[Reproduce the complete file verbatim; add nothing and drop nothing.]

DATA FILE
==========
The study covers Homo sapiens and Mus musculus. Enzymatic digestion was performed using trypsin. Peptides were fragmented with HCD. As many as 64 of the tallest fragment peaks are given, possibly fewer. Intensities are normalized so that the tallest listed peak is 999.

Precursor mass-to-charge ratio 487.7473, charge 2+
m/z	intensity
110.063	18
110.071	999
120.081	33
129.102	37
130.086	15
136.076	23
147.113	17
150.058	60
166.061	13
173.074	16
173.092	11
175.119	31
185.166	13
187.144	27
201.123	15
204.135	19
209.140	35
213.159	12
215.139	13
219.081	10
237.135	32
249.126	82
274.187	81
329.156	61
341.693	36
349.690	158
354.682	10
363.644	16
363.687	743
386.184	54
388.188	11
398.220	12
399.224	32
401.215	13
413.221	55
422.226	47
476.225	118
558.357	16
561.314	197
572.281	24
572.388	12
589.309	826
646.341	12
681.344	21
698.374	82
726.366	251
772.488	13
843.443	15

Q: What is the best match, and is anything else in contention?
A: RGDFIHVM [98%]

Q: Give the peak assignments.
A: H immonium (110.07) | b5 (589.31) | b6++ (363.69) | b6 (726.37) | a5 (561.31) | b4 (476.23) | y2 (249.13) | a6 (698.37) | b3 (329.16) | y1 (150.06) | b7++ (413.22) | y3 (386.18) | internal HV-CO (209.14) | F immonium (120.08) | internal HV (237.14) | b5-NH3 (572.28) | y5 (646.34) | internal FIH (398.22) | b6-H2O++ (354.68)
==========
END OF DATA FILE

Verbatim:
The study covers Homo sapiens and Mus musculus. Enzymatic digestion was performed using trypsin. Peptides were fragmented with HCD. As many as 64 of the tallest fragment peaks are given, possibly fewer. Intensities are normalized so that the tallest listed peak is 999.

Precursor mass-to-charge ratio 487.7473, charge 2+
m/z	intensity
110.063	18
110.071	999
120.081	33
129.102	37
130.086	15
136.076	23
147.113	17
150.058	60
166.061	13
173.074	16
173.092	11
175.119	31
185.166	13
187.144	27
201.123	15
204.135	19
209.140	35
213.159	12
215.139	13
219.081	10
237.135	32
249.126	82
274.187	81
329.156	61
341.693	36
349.690	158
354.682	10
363.644	16
363.687	743
386.184	54
388.188	11
398.220	12
399.224	32
401.215	13
413.221	55
422.226	47
476.225	118
558.357	16
561.314	197
572.281	24
572.388	12
589.309	826
646.341	12
681.344	21
698.374	82
726.366	251
772.488	13
843.443	15

Q: What is the best match, and is anything else in contention?
A: RGDFIHVM [98%]

Q: Give the peak assignments.
A: H immonium (110.07) | b5 (589.31) | b6++ (363.69) | b6 (726.37) | a5 (561.31) | b4 (476.23) | y2 (249.13) | a6 (698.37) | b3 (329.16) | y1 (150.06) | b7++ (413.22) | y3 (386.18) | internal HV-CO (209.14) | F immonium (120.08) | internal HV (237.14) | b5-NH3 (572.28) | y5 (646.34) | internal FIH (398.22) | b6-H2O++ (354.68)